Mono County is one step closer to realizing its dream of a shiny, new office building.
Mono County Supervisors authorized the issuance of $24 million in tax-exempt COPs (Certificates of Participation) at its regular meeting Tuesday.
Finance Director Janet Dutcher said that she met with officials from Standard and Poor’s last week, and that the rating process was expected to culminate yesterday (Friday, Nov. 16).
The County hopes for a AA- credit rating.
After several years of discussion and planning and the ultimate rejection of a lease extension at the Sierra Center Mall, the County has decided to build a new, 33,000-square foot, pre-fabricated office building to house all south county departments and services.
The building will be located at the McFlex Parcel adjacent to the Courthouse and Mammoth Lakes Police Dept.
The facility will have parking for 110 vehicles. And Dutcher said the building is anticipated to have a 40-year life span.
A design-build contract has already been awarded to Roebblen Contracting of El Dorado Hills for an amount not to exceed $20.5 million.
The reason the County is asking for $24 million in bonds is due to a few factors.
1.) The County doesn’t wish to start paying interest on the new building while it is still paying to rent space. So it will pay “capitalized interest” in the amount of $1 million to bridge the gap during the construction phase.
2. There’s a nice commission when it comes to selling municipal bonds.
Construction is expected to start April, 2019 and be completed March, 2020.
The County expects to pay $1.3 million per year in interest from 2020 through 2048.
As Finance Director Dutcher has stated previously, the County currently pays $1.3 million a year in rent for Mammoth office space.
The all-in cost of the new building is estimated at $38.7 million over the next 30 years.
For the sake of comparison to its initial forecast, the County had to scale back a wee bit to make the project pencil. As The Sheet reported in 2016, project consultant Todd Lankenau believed a 43,000-square foot building would satisfy the County’s needs.
However, as Assistant CAO Tony Dublino, that design had a “40% grossing factor,” meaning there were design considerations made for circulation, etc. The County has since pared the size of the building back by nearly 25%. I guess they’ve gone from Taj Mahal to Taj MaCorridor …
In other news … well, the real other news is that my wife is away at Goat Camp in Oregon and I’m playing single dad so we’re gonna do our best to fake the remaining column inches here. No problem. 33 minutes ‘til deadline.
First off, I’ve been thinking about the Alterra deal and how the expectation is that we’re going to see a whole bunch of visitors we’ve never seen before – that Ikon passholders will indulge their curiosity and visit all the places they’ve always dreamed of going but never quite got to.
So it was with some interest that I read a story in the Economist under the subject header of “Human Behavior” regarding a study by Danish Researcher Sune Lehmann.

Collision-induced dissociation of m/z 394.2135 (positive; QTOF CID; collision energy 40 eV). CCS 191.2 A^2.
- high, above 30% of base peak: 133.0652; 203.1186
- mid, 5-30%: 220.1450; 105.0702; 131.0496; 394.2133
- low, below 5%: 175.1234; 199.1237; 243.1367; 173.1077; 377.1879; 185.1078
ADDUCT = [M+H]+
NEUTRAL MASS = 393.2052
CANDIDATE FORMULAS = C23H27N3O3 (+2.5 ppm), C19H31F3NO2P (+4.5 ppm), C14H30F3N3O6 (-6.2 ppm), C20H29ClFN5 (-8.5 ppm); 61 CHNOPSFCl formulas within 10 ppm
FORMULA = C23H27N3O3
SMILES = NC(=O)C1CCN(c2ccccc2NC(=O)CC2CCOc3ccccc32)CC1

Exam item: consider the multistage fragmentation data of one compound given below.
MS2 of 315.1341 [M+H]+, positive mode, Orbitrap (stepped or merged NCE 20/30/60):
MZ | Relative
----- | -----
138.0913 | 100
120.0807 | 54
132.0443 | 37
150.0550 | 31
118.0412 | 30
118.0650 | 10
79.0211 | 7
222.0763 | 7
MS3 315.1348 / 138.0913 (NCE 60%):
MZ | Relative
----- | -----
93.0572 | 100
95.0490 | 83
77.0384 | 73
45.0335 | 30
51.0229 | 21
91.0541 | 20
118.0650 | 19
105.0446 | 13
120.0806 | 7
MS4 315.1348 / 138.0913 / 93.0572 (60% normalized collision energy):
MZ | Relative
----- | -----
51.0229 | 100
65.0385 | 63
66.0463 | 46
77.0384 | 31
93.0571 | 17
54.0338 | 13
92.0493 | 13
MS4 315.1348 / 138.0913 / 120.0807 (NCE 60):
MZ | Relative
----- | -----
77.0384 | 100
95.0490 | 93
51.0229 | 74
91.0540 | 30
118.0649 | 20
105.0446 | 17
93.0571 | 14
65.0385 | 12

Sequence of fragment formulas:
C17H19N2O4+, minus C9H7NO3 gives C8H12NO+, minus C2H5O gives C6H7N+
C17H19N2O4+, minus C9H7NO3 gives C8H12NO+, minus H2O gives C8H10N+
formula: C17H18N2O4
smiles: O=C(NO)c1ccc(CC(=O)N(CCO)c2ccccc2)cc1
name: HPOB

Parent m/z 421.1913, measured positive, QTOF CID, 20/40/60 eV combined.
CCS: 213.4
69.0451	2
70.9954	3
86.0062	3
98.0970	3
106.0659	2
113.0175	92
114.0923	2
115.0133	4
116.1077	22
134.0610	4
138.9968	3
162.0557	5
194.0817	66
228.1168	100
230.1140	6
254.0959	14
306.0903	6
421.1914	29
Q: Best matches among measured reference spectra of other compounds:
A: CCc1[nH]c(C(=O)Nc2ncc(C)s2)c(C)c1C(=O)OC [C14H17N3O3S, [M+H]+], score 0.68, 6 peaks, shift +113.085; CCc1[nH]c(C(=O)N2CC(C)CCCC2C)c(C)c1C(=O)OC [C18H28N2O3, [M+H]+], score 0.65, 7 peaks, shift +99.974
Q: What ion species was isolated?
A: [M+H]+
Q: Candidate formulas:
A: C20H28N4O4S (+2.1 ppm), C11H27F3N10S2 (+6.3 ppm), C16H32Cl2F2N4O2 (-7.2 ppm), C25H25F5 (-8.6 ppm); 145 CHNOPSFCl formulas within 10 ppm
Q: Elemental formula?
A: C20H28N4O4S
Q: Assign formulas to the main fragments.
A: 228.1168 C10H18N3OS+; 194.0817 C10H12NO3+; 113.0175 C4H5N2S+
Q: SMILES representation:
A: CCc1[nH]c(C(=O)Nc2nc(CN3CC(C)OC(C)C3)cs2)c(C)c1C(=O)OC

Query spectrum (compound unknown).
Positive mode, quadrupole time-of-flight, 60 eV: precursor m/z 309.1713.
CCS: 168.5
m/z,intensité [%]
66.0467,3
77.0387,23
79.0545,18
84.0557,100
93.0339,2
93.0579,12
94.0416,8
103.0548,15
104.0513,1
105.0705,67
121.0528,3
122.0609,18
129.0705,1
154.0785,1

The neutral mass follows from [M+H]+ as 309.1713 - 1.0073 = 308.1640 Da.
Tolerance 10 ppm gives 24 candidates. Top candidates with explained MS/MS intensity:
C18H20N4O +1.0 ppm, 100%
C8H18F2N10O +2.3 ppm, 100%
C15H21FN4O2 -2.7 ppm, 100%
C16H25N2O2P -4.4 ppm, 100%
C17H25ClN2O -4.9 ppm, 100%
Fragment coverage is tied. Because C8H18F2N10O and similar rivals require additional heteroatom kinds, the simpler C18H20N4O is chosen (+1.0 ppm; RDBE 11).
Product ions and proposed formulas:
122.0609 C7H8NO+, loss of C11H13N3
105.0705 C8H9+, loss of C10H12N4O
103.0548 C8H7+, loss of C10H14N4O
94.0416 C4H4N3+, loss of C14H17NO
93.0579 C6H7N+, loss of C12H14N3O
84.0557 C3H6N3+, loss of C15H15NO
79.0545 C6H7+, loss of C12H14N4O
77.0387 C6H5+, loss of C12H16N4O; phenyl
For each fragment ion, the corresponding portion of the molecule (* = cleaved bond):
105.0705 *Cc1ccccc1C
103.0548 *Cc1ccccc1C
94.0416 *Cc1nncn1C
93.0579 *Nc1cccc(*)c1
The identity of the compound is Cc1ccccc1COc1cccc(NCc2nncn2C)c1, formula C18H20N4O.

Lehmann contends that human beings have an internal “location capacity.”
From the story: “The number of places which a person visits regularly remains constant over periods of months or years. What constitutes a ‘place’ depends on what distance between two places make them separate. But analyzing movement patterns helps illuminate the distinction and the researchers found that the average location capacity was 25. If a new location does make its way into the set of places an individual tends to visit, an old one drops out in response. People do not, in other words, gather places like collector cards. Rather, they cycle through them. Their geographical behavior is limited and predictable, not footloose and fancy free.”
How did Dr. Lehmann draw such conclusions? Smartphones, of course. They serve as excellent radio collars.
This makes me think of my own winter plans. A friend of mine has organized a group ski trip. The destination: Park City.
I don’t know anything about Park City. I can’t recall offhand if an Ikon Pass is good out there. Probably is. What I do know is that my buddy scored some free lodging. And he actually bothered to take the time to organize the trip.
This wasn’t a case of being influenced by a ski pass, or a long-held dream of drinking watered-down beer in Utah, or a vision of being swept away by incredible ski conditions. I love my home mountain. I don’t need to go anywhere else. I do so reluctantly.
This is merely an issue of being influenced by “location capacity” in that the group all got to know each other at the same place – college. It’s hard to imagine Park City cracking my top-25, ever. This is a one-off. Corporate strategy has zero to do with how this trip came about. I didn’t go research Ikon locations and toss a bunch of names in a hat and see which one I drew.
And yet … you can bet your ass there will be some number crunchers at Alterra HQ trying to decipher my behavior from a few pass swipes. And you can also bet Park City’s Tourism Director is gonna chalk my visit up to some incredible marketing campaign.
What I’ve been reading. Neal Gabler’s 2006 biography of Walt Disney. Reason is simple. I’m a transplant from New Hampshire and I think on some level I believe native Californians to be an exotic species.
Both my daughters are native Californians. And great mysteries.
I guess I equate Disney, even though he was a Missourian, with having a keen, fantastic influence on the California state of mind. So if I understand Disney, maybe I’ll come to have a greater understanding of my neighbors (and daughters).
I’ll give you a full report when I’m finished.
I am inspired by the fact that Disney was once labeled the second dumbest student in an elementary school class. That he was dreamy and lacked focus.
More dreams. Less deadlines.